USNS Tippecanoe (T-AO-199)
USNS Tippecanoe (T-AO-199)
|United States of America|
|Namesake:||The Tippecanoe River in Indiana|
|Ordered:||24 March 1989|
|Builder:||Avondale Shipyard, Inc., New Orleans, Louisiana|
|Laid down:||19 November 1990|
|Launched:||16 May 1992|
|In service:||8 February 1993-present|
|Status:||In active Military Sealift Command service|
|Class and type:||Henry J. Kaiser-class fleet replenishment oiler|
|Type:||Fleet replenishment oiler|
|Tonnage:||31,200 deadweight tons|
|Length:||677 ft (206 m)|
|Beam:||97 ft 5 in (29.69 m)|
|Draft:||35 ft (11 m) maximum|
|Propulsion:||Two medium-speed Colt-Pielstick PC4-2/2 10V-570 diesel engines, two shafts, controllable-pitch propellers|
|Speed:||20 knots (37 km/h; 23 mph)|
|Complement:||103 (18 civilian officers, 1 U.S. Navy officer, 64 merchant seamen, 20 U.S. Navy enlisted personnel)|
|Aviation facilities:||Helicopter landing platform|
USNS Tippecanoe (T-AO-199) is a Henry J. Kaiser-class underway replenishment oiler operated by the Military Sealift Command (MSC) to support ships of the United States Navy. She serves in the United States Pacific Fleet. Tippecanoe, the thirteenth ship of the Henry J. Kaiser class, was laid down at Avondale Shipyard, Inc., at New Orleans, Louisiana, on 19 November 1990 and launched on 16 May 1992. She entered non-commissioned U.S. Navy service under the control of the MSC with a primarily civilian crew on 8 February 1993.
Tippecanoe was deployed to East Timor as part of the Australian-led INTERFET peacekeeping taskforce from 16 to 24 October 1999. In January 2005, Tippecanoe was part of the American relief effort in response to the Indian Ocean tsunami of 26 December 2004.
The Henry J. Kaiser-class oilers were preceded by the shorter Cimarron-class fleet replenishment oilers. Tippecanoe has an overall length of 206.5 metres (677 ft 6 in). It has a beam of 29.7 metres (97 ft) and a draft of 11 metres (36 ft). The oiler has a displacement of 41,353 tonnes (40,700 long tons; 45,584 short tons) at full load. It has a capacity of 180,000 imperial barrels (29,000,000 l; 6,500,000 imp gal; 7,800,000 US gal) of aviation fuel or fuel oil. It can carry a dry load of 690 square metres (7,400 sq ft) and can refrigerate 128 pallets of food. The ship is powered by two 10 PC4.2 V 570 Colt-Pielstick diesel engines that drive two shafts; this gives a power of 25.6 megawatts (34,800 PS; 34,300 shp).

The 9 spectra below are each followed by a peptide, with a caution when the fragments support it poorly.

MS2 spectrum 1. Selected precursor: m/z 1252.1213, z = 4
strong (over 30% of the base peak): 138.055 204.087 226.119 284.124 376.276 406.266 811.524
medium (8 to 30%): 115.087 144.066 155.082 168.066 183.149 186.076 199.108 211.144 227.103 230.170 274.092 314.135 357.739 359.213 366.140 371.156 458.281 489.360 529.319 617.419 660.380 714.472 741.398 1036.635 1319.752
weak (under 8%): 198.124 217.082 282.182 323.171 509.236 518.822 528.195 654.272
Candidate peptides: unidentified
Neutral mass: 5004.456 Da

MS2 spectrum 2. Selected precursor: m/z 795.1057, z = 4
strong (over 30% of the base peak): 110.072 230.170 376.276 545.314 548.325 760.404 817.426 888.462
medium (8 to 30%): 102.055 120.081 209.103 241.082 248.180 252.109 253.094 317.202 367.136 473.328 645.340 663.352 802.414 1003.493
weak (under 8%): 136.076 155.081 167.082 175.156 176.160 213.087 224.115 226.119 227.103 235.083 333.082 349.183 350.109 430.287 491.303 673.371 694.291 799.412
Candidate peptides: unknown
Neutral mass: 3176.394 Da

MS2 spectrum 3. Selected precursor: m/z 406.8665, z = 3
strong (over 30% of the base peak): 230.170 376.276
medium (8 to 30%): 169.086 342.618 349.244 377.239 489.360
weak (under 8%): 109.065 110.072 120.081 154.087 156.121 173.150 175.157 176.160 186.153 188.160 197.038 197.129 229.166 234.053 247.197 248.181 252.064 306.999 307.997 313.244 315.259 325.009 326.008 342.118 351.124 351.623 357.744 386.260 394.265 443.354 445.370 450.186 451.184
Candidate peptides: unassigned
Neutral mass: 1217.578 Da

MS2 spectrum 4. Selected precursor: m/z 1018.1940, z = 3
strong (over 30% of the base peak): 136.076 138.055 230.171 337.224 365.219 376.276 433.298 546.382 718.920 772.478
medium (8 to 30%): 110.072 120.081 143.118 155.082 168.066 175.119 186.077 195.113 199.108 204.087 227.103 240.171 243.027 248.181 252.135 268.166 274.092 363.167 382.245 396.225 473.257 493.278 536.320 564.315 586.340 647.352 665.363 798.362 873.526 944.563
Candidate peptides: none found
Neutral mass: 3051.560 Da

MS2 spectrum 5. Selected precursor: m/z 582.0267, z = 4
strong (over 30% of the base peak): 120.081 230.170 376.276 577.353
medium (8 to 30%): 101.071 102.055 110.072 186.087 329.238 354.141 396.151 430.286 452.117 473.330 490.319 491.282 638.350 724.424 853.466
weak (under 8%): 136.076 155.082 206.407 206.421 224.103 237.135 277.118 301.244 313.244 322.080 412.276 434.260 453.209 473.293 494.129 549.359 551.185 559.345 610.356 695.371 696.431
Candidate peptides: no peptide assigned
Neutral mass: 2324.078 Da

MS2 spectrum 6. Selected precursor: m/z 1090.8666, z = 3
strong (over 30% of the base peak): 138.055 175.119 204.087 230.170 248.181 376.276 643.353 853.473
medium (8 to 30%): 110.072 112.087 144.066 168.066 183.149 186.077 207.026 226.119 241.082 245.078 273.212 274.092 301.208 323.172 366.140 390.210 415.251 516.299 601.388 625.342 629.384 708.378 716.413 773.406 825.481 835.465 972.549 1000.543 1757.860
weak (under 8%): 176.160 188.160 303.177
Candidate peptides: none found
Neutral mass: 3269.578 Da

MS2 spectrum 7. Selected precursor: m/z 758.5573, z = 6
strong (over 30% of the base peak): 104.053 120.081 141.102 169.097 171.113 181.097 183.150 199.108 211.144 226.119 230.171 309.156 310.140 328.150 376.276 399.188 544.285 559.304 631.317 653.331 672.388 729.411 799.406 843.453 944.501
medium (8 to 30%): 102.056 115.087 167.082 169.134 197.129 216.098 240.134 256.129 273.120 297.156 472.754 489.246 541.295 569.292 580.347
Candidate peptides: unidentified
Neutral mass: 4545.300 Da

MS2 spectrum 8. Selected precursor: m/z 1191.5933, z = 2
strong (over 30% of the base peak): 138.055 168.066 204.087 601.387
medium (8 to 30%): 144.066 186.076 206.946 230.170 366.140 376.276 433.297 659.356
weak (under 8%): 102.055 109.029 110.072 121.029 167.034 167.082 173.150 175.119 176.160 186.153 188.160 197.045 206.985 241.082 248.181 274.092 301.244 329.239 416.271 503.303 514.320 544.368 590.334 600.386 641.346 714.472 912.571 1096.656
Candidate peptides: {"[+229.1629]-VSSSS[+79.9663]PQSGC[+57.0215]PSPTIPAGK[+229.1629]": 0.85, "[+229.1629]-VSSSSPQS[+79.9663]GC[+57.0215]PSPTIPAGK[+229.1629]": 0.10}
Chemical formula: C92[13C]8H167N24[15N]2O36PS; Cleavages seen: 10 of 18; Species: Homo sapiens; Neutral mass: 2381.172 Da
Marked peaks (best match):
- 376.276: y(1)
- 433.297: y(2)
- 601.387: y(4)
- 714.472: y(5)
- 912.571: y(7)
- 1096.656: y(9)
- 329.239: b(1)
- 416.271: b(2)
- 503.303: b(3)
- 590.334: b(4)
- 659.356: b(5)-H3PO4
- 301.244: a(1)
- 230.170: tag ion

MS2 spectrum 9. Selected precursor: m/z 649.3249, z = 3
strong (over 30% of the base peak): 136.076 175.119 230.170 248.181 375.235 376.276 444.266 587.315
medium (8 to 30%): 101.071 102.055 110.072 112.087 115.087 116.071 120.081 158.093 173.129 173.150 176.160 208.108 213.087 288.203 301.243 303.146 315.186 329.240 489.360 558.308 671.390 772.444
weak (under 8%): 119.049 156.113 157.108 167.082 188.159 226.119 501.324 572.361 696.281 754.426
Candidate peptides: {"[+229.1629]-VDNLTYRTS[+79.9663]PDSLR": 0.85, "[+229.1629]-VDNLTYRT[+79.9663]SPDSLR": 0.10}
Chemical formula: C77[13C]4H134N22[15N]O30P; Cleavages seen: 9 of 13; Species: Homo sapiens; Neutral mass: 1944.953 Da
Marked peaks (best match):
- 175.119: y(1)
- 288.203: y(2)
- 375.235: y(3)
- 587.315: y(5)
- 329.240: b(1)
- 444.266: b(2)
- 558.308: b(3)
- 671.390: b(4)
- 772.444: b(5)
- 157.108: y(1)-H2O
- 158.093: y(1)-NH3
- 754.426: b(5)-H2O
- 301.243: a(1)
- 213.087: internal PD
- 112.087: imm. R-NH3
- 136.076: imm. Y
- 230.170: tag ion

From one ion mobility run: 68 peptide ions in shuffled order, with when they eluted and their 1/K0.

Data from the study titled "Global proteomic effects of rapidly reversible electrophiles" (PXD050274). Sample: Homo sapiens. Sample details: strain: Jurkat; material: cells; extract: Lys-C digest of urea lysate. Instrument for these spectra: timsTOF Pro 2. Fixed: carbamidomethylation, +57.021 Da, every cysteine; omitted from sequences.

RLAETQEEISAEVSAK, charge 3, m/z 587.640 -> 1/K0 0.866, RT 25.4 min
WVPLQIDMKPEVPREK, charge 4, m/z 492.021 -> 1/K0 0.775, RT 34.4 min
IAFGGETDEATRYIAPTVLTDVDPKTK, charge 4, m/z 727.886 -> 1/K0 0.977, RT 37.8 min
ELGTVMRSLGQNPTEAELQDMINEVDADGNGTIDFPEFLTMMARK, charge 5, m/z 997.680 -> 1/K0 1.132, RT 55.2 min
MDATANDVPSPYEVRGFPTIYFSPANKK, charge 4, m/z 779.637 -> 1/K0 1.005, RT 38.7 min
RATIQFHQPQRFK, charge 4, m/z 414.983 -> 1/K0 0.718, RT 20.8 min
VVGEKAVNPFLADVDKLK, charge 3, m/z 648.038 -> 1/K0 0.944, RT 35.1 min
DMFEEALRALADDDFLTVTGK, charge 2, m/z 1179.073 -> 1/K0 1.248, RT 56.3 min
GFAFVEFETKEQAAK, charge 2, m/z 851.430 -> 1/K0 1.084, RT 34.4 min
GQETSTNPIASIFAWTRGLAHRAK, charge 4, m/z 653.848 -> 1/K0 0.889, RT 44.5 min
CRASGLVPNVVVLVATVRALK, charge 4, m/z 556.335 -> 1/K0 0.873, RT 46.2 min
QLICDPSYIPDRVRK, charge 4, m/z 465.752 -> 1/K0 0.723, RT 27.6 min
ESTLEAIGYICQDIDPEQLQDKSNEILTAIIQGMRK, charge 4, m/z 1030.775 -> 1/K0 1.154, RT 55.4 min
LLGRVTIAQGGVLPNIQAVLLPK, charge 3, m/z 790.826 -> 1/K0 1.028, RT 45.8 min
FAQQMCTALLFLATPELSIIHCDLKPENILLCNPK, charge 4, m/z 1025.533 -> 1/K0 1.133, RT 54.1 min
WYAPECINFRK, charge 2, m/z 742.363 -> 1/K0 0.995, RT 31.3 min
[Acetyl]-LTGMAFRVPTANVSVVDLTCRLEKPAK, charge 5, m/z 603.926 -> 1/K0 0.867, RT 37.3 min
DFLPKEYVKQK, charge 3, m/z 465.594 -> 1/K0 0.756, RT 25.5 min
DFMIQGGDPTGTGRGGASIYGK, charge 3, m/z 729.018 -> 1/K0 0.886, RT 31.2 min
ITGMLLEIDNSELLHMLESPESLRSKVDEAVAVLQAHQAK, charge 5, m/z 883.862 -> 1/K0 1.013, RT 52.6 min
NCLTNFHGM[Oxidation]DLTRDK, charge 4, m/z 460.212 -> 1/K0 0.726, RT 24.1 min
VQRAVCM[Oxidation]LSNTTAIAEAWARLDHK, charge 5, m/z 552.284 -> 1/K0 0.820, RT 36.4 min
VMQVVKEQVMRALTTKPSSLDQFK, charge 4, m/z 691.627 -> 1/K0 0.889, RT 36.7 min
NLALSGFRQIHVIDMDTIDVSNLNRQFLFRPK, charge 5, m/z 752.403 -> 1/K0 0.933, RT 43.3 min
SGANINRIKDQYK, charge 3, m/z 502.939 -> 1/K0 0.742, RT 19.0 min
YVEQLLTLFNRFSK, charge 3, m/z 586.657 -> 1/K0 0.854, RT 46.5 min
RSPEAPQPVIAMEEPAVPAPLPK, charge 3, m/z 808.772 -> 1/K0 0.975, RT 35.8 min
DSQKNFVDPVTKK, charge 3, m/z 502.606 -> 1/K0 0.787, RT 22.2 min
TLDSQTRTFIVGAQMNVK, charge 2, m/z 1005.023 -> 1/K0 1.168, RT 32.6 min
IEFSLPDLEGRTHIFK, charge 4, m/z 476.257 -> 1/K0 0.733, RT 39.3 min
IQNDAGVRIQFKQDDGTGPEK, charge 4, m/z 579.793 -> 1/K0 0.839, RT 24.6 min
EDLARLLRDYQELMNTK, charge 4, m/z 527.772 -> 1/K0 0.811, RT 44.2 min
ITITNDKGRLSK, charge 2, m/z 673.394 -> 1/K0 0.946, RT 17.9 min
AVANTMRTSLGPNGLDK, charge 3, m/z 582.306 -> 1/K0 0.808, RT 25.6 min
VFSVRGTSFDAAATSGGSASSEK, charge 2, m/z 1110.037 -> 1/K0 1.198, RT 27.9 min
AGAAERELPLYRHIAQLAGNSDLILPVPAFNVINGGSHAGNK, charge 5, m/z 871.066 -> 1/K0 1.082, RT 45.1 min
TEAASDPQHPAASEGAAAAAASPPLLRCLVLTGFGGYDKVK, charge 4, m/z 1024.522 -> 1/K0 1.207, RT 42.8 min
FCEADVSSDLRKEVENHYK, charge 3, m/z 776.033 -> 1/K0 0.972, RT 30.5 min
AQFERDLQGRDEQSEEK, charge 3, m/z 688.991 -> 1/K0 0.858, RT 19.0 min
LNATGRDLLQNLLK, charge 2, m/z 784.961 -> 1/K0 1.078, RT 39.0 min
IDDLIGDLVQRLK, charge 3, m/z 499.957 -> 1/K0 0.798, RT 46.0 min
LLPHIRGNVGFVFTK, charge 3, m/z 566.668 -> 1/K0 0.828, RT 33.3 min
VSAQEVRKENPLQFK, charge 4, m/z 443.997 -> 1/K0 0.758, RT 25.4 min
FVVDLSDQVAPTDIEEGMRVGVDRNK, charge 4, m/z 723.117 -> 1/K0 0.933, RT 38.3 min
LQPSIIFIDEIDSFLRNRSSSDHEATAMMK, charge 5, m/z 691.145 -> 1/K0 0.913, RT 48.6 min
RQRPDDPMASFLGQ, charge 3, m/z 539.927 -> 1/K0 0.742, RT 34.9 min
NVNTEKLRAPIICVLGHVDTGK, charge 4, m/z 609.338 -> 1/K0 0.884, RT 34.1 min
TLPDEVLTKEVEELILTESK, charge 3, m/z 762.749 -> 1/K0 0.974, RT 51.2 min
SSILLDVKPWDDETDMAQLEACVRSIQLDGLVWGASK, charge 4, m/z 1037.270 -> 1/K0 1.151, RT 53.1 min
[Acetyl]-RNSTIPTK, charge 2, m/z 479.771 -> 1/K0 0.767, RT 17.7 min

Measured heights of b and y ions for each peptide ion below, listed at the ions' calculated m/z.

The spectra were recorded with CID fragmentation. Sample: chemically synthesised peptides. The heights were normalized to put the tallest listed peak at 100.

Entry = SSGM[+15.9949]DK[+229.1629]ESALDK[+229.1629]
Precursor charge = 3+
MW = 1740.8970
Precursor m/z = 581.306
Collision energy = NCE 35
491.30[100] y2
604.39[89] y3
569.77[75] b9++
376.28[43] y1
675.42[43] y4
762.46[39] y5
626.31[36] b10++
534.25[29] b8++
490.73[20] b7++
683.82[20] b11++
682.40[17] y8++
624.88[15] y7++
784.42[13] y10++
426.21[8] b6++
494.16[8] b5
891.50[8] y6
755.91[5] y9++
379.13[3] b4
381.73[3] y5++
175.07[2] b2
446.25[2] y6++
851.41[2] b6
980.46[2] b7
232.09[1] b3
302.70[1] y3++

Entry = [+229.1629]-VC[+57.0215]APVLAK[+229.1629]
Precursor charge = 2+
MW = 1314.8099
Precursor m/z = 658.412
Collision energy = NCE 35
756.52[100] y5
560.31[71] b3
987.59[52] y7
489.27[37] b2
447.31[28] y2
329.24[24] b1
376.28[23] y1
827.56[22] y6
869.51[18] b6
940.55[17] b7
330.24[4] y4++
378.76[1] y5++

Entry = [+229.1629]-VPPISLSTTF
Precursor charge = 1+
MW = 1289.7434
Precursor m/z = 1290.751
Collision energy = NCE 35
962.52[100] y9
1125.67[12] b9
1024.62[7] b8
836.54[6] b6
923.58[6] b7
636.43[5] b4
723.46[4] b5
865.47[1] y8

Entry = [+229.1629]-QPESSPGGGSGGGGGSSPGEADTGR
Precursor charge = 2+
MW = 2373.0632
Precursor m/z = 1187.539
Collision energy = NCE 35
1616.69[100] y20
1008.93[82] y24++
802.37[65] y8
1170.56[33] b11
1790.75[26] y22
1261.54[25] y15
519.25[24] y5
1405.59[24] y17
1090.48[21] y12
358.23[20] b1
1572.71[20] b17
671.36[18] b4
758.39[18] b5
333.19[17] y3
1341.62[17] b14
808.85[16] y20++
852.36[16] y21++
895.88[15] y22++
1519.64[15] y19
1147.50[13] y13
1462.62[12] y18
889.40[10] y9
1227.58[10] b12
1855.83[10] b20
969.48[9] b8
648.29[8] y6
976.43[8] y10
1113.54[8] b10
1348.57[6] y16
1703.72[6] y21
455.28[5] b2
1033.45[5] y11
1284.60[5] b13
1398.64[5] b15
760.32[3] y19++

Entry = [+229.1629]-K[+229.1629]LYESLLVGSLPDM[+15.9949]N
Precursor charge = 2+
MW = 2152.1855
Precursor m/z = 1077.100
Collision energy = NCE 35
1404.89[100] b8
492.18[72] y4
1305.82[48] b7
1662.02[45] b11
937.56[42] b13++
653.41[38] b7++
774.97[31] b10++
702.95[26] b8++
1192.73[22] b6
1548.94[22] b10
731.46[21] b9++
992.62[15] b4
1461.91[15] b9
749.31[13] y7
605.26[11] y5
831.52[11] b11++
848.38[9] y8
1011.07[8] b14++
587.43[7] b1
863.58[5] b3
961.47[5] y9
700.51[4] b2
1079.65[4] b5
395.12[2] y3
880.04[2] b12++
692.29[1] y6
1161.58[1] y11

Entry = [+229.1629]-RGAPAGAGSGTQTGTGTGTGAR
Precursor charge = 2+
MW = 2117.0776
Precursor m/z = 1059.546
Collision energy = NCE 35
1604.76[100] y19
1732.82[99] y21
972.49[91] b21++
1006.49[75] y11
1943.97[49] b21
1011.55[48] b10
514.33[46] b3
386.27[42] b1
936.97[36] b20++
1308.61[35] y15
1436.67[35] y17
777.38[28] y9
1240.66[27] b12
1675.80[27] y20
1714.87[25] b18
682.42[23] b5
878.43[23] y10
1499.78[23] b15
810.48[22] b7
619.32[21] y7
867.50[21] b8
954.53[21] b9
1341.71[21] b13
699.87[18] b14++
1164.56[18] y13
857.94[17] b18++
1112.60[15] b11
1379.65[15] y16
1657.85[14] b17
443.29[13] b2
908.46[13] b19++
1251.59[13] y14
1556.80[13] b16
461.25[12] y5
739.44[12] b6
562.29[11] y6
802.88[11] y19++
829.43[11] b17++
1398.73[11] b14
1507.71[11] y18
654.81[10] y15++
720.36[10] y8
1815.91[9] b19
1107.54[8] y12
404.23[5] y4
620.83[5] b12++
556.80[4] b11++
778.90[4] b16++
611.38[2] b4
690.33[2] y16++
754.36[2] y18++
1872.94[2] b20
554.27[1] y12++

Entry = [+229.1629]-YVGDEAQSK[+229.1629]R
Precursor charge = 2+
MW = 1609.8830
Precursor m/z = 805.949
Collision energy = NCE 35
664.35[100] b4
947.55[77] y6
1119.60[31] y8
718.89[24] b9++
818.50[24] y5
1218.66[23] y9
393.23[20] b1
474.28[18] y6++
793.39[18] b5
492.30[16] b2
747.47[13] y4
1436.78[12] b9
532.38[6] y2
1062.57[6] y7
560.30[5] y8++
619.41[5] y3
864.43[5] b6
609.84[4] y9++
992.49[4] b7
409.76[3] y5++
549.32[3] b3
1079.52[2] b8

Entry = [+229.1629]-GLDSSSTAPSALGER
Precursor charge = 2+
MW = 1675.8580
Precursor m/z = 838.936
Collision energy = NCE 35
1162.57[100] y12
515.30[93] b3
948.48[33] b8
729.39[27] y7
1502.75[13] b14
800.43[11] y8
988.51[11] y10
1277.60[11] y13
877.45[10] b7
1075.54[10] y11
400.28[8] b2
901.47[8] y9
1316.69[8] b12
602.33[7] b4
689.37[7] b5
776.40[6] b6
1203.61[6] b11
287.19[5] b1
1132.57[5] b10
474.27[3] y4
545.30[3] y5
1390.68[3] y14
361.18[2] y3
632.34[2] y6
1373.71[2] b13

The Henry J. Kaiser-class oilers have maximum speeds of 20 knots (37 km/h; 23 mph). They were built without armaments but can be fitted with close-in weapon systems. The ship has a helicopter platform but not any maintenance facilities. It is fitted with five fuelling stations; these can fill two ships at the same time and the ship is capable of pumping 900,000 US gallons (3,400,000 l; 750,000 imp gal) of diesel or 540,000 US gallons (2,000,000 l; 450,000 imp gal) of jet fuel per hour. It has a complement of eighty-nine civilians (nineteen officers), twenty-nine spare crew, and six United States Navy crew.
- Stevens, David (2007). Strength Through Diversity: The combined naval role in Operation Stabilise (PDF). Working Papers. 20. Canberra: Sea Power Centre - Australia. p. 14. ISBN 978-0-642-29676-4. ISSN 1834-7231. Retrieved 6 September 2010.
- This article includes information collected from the Naval Vessel Register, which, as a U.S. government publication, is in the public domain. The entry can be found here.
- Oiler Tippecanoe Pumps Aid Into Tsunami Relief Efforts
|Wikimedia Commons has media related to USNS Tippecanoe (T-AO-199).|
- NavSource Online: Service Ship Photo Archive: USNS Tippecanoe (T-AO-199)
- USNS Tippecanoe (T-AO 199)
- Wildenberg, Thomas (1996). Gray Steel and Black Oil: Fast Tankers and Replenishment at Sea in the U.S. Navy, 1912-1995. Annapolis, Maryland: Naval Institute Press. Retrieved 2009-04-28.